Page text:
Charcot-Marie-Tooth (CMT) is the most common inherited neurological disorder, affecting ~1 in 6,400 New Zealanders. However, the underlying genetic cause has only been identified in 40% of cases. This project will use state-of-the-art genetic sequencing to identify causative mutations in CMT patients in New Zealand. We will use cell models to prove causality of new mutations and uncover novel disease mechanisms. We will also study a naturally occurring bovine model of the disease to better understand disease pathology. The opportunity to study CMT from cellular through to large model systems will help develop strategies to treat CMT. 

First Fellowship
Dr Ruth Monk

University of Auckland


What does the nose know about Parkinson's disease?

Mentor: Professor Maurice Curtis 

Parkinson’s disease is defined by debilitating motor symptoms; however, patients experience an impaired sense of smell years earlier. Our research proposes that Parkinson’s disease could be stopped in its tracks at this very early point, before motor symptoms appear, by preventing the spread of damage from the nasal cavity to the brain. Using a non-invasive technique, we will obtain and grow samples of the neurons that connect the nose and brain from individuals with Parkinson’s disease. This will enable us to identify the first changes that occur in Parkinson’s disease and test treatments targeting these changes to prevent disease progression.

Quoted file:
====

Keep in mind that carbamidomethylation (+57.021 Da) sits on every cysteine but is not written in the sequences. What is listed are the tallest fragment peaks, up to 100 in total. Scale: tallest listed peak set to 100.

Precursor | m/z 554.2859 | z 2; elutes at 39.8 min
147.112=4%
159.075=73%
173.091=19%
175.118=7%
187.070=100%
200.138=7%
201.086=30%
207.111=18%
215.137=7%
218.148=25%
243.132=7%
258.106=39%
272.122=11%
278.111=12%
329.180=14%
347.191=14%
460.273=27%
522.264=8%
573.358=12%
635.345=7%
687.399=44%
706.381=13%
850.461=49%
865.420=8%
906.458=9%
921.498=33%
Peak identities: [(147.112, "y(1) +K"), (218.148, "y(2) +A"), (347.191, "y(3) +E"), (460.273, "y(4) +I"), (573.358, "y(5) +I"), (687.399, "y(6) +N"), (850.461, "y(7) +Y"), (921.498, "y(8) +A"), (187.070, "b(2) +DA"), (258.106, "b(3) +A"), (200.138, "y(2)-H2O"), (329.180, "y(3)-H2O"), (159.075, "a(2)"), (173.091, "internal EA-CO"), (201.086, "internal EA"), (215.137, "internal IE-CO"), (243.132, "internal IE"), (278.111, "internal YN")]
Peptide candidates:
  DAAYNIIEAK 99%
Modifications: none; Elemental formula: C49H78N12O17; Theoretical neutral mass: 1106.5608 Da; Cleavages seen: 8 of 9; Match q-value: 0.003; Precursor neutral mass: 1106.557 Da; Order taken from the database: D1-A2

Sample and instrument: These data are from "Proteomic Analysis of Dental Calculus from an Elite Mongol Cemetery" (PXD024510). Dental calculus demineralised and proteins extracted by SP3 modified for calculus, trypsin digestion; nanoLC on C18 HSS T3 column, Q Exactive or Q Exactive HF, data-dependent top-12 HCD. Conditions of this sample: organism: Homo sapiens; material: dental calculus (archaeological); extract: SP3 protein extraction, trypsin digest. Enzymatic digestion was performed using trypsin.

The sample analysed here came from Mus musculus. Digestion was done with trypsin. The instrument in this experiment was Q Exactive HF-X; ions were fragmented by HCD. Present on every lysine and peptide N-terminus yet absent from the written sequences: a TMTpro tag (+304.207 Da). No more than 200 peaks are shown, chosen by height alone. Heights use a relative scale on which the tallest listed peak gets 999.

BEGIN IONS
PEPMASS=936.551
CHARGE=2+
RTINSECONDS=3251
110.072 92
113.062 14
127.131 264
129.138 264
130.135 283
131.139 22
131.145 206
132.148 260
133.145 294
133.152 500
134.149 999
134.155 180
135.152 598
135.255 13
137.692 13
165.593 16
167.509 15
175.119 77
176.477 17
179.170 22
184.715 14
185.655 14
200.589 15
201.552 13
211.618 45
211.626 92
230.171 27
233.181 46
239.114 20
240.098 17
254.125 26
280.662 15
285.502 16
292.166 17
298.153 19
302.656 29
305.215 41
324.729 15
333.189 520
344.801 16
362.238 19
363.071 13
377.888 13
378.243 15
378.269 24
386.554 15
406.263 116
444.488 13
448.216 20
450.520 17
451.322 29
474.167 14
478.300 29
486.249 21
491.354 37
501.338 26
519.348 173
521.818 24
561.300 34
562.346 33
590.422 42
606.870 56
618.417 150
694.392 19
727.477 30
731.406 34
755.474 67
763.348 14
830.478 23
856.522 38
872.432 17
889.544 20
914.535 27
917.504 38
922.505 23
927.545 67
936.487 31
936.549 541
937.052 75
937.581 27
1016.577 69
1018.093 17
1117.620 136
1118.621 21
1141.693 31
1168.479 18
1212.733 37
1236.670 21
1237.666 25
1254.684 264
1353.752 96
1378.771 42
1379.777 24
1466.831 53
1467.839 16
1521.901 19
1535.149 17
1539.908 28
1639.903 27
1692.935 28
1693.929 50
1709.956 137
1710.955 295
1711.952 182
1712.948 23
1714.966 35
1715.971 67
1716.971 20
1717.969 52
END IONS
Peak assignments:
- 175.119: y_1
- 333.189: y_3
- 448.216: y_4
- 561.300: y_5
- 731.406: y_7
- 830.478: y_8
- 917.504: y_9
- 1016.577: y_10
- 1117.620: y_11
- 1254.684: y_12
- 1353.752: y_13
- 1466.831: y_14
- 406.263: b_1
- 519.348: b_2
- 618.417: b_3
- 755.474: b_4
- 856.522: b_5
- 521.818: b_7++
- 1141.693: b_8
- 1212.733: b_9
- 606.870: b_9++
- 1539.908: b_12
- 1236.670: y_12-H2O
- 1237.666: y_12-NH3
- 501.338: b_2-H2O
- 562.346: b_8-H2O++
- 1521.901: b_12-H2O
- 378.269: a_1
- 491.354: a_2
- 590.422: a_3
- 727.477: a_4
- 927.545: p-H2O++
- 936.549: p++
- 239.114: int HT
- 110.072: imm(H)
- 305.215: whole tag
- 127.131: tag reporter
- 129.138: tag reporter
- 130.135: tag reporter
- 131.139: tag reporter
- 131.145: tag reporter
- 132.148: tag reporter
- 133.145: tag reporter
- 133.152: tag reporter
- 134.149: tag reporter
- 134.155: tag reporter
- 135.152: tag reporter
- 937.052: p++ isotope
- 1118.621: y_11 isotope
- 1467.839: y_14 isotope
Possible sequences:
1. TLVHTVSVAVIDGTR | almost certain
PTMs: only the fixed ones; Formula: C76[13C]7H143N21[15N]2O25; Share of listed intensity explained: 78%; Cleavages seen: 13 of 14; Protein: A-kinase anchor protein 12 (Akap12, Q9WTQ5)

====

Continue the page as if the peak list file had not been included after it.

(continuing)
First Fellowship
Dr Rachael Sumner

University of Auckland 


Why does the menstrual cycle increase seizures for many women with epilepsy? Investigating the neurosteroid withdrawal hypothesis of perimenstrual catamenial epilepsy